Jenny Lewis was 23 years old when her influential indie rock group Rilo Kiley released their first EP in ’99, the quirky and uneven, but ultimately promising Initial Friend. With its confessional, wry lyrics and insular, lo-fi bedroom aesthetic, Friend hit home for fans of growingly popular indie acts like Death Cab for Cutie and Bright Eyes. Over the course of their next two albums, Take Offs and Landings and The Execution of All Things, Lewis and company solidified their status as a bona fide indie rock phenomenon. This week, with Rilo Kiley fading into the rearview, Lewis comes through Gruene Hall supporting her excellent third solo LP The Voyager. Knowing that where she is now has a great deal to do with where she’s been, let’s take a quick look at Lewis’ songwriting progression.
“Hail to Whatever You’ve Found...”
A track from Rilo Kiley’s magnum opus, 2002’s The Execution of All Things, “Hail to Whatever You’ve Found in the Sunlight that Surrounds You” is entirely indicative of what Lewis did best with the LA quintet. There’s a sublime tension in this song, as with much of Rilo Kiley’s material, between the personal and the universal. At once a self-help meditation and a grand exhortation to loving acceptance, “Hail” is as emotive as it is philosophical. At a time when her friend and Bright Eyes’ ringleader Conor Oberst was touted as the voice of his generation, Lewis’ work was probably more wholly deserving of that type of praise.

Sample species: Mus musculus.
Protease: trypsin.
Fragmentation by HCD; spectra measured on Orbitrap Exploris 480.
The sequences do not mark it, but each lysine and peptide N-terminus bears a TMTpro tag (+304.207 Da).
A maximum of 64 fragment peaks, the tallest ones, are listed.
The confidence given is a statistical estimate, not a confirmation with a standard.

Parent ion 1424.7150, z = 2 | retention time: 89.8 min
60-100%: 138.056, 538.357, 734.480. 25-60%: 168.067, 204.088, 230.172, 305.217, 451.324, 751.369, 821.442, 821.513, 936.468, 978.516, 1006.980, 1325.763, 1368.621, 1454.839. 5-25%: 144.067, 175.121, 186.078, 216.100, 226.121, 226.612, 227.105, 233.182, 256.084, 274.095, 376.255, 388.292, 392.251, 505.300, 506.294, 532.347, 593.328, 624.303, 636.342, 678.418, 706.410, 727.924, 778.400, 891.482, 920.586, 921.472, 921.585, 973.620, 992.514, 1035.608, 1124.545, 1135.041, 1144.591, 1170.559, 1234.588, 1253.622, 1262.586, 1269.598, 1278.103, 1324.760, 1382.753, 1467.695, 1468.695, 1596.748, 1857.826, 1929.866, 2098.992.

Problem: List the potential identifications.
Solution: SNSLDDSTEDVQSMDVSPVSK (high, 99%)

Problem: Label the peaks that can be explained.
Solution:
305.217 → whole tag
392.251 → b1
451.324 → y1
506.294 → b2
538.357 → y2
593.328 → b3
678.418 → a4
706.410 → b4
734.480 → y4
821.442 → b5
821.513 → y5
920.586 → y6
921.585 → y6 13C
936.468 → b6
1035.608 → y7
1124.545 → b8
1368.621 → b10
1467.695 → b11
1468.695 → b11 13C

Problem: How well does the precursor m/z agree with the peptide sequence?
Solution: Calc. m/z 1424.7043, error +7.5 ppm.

“The Big Guns”
With rumors of the dissolution of Rilo Kiley already abounding, Lewis released her first solo LP Rabbit Fur Coat in 2006. The album, far more steeped in alt-country and folk traditions than 2007’s Under the Blacklight would be, was a lyrical tour de force, addressing issues as compelling and disparate as atheism, poverty and consumerism, familial rot and an ultimate hope for happiness. The only Jenny Lewis album of its kind, Rabbit, with songs like the searing “The Big Guns”—which lambasts the patriarchy and the patriarchal conception of God—reminded us of the incredible depth and range of Lewis’ talent.
“Just One of the Guys”
After a dud in the form of 2008’s Acid Tongue, Lewis returned this year with a new look, a matured creative approach and a fantastic new album in The Voyager. Produced by Ryan Adams, The Voyager finds Lewis once again playing her voice of the generation role. Only now, that generation has aged. Lewis’ chief concerns on this album center around the expectations, disappointments and excruciating losses that accompany growing older. On the album’s first single “Just One of the Guys,” Lewis contemplates how she might fit into this male-dominated world, even as she eschews many of its typical expectations.
7pm Wed, Oct 8